Although familiar, Initiation puts a fresh spin on a retro classic with the perfect amount of camp and cheese with your power tools. Beware the metal mask.
Initiation pays homage to all those fun horror movies of the ’90s and the early oughts with a new school twist. I loved that era of films. I have a soft spot for the crazy-eyed hackers that kill with glee and cleverness. The ones that make you laugh while cringing. There’s a place in the lauded canon of horror for movies that entertain with unbridled abandon. Initiation understands the kind of movie it is and dives headfirst into that deep end. Those sorts of movies are as much fun as they are disgusting. Initiation has all the same elements of I Know What You Did Last Summer, and Valentine only updated for an all-new audience.
After a night of partying leaves one young woman questioning what happened to her, a series of shocking murders rock a college campus. Whiton University has a reputation to protect, and a rash of grisly deaths is just one of the school’s many problems. Ellery is a smart, popular sorority girl who is hiding a dark secret. Her brother, a star athlete, is wrapped up in the mess that is bro-culture and monetary coverups. Their shared secret might get them both killed. As the body count piles up, she must outwit and outrun a killer with a love of screwing and not the fun kind.
College campuses can be a great place. They can provide education, social interaction, and romance even. They can provide a safe environment to mature into a full-fledged adult. If you survive, that is. Unfortunately, they can also be breeding grounds for the entitled to get away with anything. When a social media game goes too far, all that’s left is a whole lot of blood and an exclamation point.
As with most of the movies of this ilk, blood and stalking are the prime ingredients. Writers John Berardo, Brian Frage, and Lindsay Lavanchy, who also stars as Ellery, clearly love these kinds of films and their devotion shows. John Berardo, who also directs, manages to take the universal theme of fear, mix a dash of familiar horror tropes, including a stylish and reflective mask, and layers it with the modern dangers of silence, willful ignorance, and denial. There’s a cheekiness to the mask, which not only calls back to other masked slashers but is also a comment on looking at yourself for the monsters that lurk in this world. They are often right in front of you. Sometimes they are staring back at you from the mirror.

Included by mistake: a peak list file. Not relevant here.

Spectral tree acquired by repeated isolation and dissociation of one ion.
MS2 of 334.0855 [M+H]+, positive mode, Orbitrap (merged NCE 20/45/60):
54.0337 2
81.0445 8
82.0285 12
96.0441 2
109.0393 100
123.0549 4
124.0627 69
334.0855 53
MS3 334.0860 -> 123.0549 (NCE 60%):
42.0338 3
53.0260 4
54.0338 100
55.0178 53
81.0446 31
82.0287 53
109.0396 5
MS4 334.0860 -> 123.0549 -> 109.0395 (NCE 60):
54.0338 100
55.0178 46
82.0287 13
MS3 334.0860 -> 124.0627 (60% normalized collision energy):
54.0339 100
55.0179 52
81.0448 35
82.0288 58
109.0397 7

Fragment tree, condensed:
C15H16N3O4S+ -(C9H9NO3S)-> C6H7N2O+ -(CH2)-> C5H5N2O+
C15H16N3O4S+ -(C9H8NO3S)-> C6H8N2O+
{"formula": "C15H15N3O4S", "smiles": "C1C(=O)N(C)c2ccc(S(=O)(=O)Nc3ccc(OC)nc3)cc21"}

Performances by Lochlyn Munroe(Bruce Van Horn), who gets to display the particular cool smarminess that he did so well in Shudder’s recent Spiral, and LaVanchy, who walks a thin line between complacency and sympathy, are good. Kent Faulcon(Chief Adam Tahan) is a standout in his brief screentime as an incredibly pompous, overly important cog in the nasty wheel that is school protection.
Pacing is good with minimal downtime, and the film flies towards the end. Practical effects are done well enough to make you squirm, and some inventive kills are entertaining. The beginning is a little clunky, but the cast quickly settles into their roles, and the story takes hold. My one complaint with Initiation is the ending, which is intended as a colossal gotcha and is more a huh? The final act is strong clear until the end, when the rushed conclusion leaves you wanting a little more explanation or justification. Who did what and when are huge questions left sitting out there. You are never entirely sure if the killing spree was justified or not. That’s a problem if the central conceit is the arrogance of powerful boys and the men who protect them and the crippling fear of the truth.
I first caught Initiation as part of Screamfest 2020’s lineup. It was perfectly placed as the headline alongside five horror shorts. You can catch it in theaters everywhere and on VOD on May 7th, 2021.
As the Managing Editor for Signal Horizon, I love watching and writing about genre entertainment. I grew up with old-school slashers, but my real passion is television and all things weird and ambiguous. My work can be found here and Travel Weird, where I am the Editor in Chief.